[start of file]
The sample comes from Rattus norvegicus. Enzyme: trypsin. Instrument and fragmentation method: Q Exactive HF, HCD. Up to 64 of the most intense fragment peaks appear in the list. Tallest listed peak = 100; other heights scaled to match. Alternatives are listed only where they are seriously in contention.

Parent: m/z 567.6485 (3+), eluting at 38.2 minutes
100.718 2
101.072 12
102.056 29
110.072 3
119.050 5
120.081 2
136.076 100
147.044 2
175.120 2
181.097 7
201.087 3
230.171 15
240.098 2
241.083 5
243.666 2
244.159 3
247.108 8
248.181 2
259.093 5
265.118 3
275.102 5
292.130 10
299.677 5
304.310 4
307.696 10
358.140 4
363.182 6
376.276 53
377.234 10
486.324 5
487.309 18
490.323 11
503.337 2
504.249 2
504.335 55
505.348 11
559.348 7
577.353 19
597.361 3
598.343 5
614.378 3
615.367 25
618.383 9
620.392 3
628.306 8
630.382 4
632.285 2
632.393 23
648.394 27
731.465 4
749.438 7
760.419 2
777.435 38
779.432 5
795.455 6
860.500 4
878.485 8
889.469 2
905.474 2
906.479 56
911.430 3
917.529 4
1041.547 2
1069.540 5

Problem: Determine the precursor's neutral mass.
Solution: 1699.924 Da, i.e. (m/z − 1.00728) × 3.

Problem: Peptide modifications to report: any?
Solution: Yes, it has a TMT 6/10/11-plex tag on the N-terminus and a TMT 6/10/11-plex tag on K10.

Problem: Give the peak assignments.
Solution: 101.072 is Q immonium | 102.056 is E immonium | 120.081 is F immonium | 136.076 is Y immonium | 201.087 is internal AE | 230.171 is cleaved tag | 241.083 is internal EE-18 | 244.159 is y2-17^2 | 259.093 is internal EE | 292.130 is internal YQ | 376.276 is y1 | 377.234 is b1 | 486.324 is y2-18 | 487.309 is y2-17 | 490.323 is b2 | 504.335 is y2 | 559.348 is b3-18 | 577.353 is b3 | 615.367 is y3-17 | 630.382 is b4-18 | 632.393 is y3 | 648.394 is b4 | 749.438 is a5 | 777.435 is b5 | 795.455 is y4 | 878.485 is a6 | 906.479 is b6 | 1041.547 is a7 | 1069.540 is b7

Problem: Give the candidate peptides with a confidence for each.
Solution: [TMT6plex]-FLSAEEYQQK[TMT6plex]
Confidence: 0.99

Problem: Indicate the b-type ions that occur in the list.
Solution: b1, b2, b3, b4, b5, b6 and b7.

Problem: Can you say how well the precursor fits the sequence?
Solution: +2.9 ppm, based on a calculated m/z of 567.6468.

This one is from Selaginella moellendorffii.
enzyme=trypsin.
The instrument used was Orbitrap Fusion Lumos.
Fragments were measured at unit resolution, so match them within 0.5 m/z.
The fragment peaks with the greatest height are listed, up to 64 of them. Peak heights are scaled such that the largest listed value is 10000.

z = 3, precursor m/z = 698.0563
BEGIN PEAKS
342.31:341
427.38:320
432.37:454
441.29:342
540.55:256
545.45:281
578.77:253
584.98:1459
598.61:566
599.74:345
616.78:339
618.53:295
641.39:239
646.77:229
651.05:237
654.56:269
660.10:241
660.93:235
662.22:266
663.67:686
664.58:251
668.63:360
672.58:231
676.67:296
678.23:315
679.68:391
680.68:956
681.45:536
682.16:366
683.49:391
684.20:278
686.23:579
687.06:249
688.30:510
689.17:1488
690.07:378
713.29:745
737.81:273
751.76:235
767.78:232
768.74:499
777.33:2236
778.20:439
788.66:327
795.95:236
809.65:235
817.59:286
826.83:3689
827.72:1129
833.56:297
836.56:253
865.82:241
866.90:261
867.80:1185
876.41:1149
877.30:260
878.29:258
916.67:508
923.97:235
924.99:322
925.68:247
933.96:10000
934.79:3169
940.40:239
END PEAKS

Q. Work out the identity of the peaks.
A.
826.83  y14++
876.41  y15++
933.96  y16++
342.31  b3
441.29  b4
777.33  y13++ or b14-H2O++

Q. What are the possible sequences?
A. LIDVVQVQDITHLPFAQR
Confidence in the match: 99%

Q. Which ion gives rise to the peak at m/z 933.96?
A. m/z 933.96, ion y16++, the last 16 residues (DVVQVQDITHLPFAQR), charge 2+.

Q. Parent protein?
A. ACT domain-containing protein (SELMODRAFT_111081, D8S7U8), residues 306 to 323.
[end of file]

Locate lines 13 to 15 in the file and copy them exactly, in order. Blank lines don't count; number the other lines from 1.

201.087 3
230.171 15
240.098 2